Atlanta Motor Speedway
|Location||Henry County, Georgia,
at 1500 Tara Place
Hampton, GA, 30228
|Owner||Speedway Motorsports, Inc.|
|Operator||Speedway Motorsports, Inc.|
|Opened||July 31, 1960|
|Construction cost||$1.8 million|
|Architect||Dr. Warren Gremmel, Bill Boyd, Jack Black, Garland Bagley|
|Former names||Atlanta International Raceway (1960–1990)|
|Major events||NASCAR Sprint Cup Series
Folds of Honor QuikTrip 500
NASCAR Xfinity Series
|Length||1.54 mi (2.48 km)|
|Lap record||224.163 mph (Billy Boat, Conseco AJ Foyt Racing, 1998, IRL IndyCar Series)|
Atlanta Motor Speedway (formerly Atlanta International Raceway) is a track in Hampton, Georgia, twenty miles (32 km) south of Atlanta. It is a 1.54-mile (2.48 km) quad-oval track with a seating capacity of 111,000. It opened in 1960 as a 1.5-mile (2.4 km) standard oval. In 1994, 46 condominiums were built over the northeastern side of the track. In 1997, to standardize the track with Speedway Motorsports' other two 1.5-mile (2.4 km) ovals, the entire track was almost completely rebuilt. The frontstretch and backstretch were swapped, and the configuration of the track was changed from oval to quad-oval. The project made the track one of the fastest on the NASCAR circuit.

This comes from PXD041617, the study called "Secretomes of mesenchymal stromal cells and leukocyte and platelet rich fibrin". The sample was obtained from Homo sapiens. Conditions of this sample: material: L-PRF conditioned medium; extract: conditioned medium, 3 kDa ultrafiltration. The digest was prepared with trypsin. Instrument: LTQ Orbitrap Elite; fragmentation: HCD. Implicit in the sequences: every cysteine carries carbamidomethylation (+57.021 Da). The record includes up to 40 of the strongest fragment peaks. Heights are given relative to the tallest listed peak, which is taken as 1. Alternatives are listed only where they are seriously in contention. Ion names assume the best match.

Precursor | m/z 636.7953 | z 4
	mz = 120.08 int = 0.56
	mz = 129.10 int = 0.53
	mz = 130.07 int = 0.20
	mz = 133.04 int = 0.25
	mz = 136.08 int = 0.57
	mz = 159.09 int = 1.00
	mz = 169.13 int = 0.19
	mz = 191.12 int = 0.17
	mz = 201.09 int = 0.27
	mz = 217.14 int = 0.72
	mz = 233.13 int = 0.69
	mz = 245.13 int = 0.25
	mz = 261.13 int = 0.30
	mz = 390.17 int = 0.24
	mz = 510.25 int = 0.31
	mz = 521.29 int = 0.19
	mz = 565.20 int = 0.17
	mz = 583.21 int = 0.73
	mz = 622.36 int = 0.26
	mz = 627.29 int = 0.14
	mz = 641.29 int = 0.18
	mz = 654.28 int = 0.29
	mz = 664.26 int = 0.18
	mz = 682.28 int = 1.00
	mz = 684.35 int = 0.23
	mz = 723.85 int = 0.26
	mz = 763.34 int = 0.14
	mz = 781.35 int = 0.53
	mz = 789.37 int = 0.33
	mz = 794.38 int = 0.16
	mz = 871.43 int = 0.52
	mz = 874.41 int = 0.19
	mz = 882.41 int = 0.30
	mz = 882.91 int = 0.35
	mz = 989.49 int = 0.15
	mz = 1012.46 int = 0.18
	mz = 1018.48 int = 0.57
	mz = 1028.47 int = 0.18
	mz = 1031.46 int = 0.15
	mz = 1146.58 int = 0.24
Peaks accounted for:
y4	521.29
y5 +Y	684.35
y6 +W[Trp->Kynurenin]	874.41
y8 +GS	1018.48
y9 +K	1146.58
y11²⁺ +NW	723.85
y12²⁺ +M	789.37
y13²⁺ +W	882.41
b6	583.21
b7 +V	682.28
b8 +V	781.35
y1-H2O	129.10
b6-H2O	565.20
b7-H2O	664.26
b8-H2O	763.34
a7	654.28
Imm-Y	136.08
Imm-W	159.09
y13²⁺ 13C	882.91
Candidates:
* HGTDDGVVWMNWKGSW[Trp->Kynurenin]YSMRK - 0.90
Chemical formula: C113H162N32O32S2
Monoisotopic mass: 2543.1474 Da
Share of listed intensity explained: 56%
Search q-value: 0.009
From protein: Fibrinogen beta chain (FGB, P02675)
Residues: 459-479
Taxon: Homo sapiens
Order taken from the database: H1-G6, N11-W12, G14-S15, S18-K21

The track hosted a NASCAR Sprint Cup race weekend annually on Labor Day weekend from 2009 to 2014. The 2009 move from an October race date to Labor Day weekend was also accompanied by a change in start time, marking the first NASCAR Sprint Cup Series under the lights at Atlanta Motor Speedway and the return of Labor Day weekend NASCAR racing to the Southern United States.
Other highlights of the facility are a quarter-mile track between the pit road and the main track for Legends racing and a 2.5-mile (4.0 km) FIA-approved road course. In 1996, the speedway hosted the Countryfest concert, attracting over 200,000 fans.